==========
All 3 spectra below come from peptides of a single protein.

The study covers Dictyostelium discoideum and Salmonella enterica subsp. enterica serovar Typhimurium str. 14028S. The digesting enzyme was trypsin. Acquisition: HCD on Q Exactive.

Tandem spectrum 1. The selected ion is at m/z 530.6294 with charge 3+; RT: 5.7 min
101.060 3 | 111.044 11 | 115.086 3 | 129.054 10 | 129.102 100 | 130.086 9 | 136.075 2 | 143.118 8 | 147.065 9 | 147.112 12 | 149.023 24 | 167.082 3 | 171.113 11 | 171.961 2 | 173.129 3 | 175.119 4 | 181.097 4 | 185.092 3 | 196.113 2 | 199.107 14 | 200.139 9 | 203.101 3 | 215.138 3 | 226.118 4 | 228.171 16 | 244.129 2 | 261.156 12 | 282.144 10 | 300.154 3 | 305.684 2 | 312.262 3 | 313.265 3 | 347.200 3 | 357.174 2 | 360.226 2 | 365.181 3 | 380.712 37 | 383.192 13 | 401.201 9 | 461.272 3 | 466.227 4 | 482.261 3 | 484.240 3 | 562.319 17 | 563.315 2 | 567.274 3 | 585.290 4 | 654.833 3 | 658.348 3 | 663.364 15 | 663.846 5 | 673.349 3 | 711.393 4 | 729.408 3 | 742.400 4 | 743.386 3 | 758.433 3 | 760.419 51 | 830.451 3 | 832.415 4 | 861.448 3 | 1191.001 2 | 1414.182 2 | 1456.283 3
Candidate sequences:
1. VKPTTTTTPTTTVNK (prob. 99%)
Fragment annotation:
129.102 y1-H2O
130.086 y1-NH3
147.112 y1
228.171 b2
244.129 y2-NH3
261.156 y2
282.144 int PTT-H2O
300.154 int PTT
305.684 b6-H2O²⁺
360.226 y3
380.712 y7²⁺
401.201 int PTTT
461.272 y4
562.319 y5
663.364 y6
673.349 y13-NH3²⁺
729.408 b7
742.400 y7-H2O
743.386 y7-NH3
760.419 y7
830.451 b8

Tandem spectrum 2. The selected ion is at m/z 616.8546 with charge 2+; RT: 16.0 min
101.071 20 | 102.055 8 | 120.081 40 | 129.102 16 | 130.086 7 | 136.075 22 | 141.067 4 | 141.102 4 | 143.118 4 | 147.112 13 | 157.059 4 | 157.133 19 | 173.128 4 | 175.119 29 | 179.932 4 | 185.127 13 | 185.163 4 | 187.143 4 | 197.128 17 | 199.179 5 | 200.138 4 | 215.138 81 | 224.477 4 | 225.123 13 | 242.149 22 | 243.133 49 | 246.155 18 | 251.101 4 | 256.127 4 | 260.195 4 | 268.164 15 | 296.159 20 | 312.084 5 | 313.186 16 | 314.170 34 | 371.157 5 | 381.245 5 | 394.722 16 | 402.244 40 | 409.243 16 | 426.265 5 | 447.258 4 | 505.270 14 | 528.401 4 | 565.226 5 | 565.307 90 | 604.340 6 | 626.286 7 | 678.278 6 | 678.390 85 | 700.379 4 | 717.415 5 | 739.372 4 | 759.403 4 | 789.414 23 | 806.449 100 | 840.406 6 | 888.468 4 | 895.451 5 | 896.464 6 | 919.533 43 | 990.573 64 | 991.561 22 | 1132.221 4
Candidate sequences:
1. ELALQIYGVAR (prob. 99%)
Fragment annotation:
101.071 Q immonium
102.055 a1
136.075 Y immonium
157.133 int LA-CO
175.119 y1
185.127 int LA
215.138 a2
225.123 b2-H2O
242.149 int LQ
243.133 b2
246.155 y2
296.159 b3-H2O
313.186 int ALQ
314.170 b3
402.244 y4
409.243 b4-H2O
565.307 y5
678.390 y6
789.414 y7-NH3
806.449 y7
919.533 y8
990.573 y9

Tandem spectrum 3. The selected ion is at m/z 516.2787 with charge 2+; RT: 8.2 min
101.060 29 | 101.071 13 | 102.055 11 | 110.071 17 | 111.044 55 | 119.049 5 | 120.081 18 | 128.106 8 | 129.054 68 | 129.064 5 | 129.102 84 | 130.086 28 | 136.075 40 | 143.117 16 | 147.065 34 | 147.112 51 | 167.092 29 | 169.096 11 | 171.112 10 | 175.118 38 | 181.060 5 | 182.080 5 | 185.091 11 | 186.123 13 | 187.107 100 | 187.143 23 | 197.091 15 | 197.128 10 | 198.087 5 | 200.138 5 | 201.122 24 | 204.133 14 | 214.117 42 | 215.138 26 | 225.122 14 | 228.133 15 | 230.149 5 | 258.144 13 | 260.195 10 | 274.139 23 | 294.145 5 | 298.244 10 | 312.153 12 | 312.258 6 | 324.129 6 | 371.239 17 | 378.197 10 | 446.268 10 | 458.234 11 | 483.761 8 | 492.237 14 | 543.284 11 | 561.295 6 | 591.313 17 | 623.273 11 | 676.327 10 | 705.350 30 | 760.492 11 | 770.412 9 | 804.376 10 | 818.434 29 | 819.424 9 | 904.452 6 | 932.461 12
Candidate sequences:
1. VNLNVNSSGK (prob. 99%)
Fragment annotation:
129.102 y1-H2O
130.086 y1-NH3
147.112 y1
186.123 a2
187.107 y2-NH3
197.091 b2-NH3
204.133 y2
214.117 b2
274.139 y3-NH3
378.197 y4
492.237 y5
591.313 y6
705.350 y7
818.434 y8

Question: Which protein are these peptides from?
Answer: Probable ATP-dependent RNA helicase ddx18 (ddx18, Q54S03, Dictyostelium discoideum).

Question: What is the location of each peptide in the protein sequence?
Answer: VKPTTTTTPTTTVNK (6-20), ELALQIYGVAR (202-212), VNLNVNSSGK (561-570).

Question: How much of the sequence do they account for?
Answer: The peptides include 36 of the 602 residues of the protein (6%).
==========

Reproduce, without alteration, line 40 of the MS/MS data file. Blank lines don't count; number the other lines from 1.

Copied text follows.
215.138 a2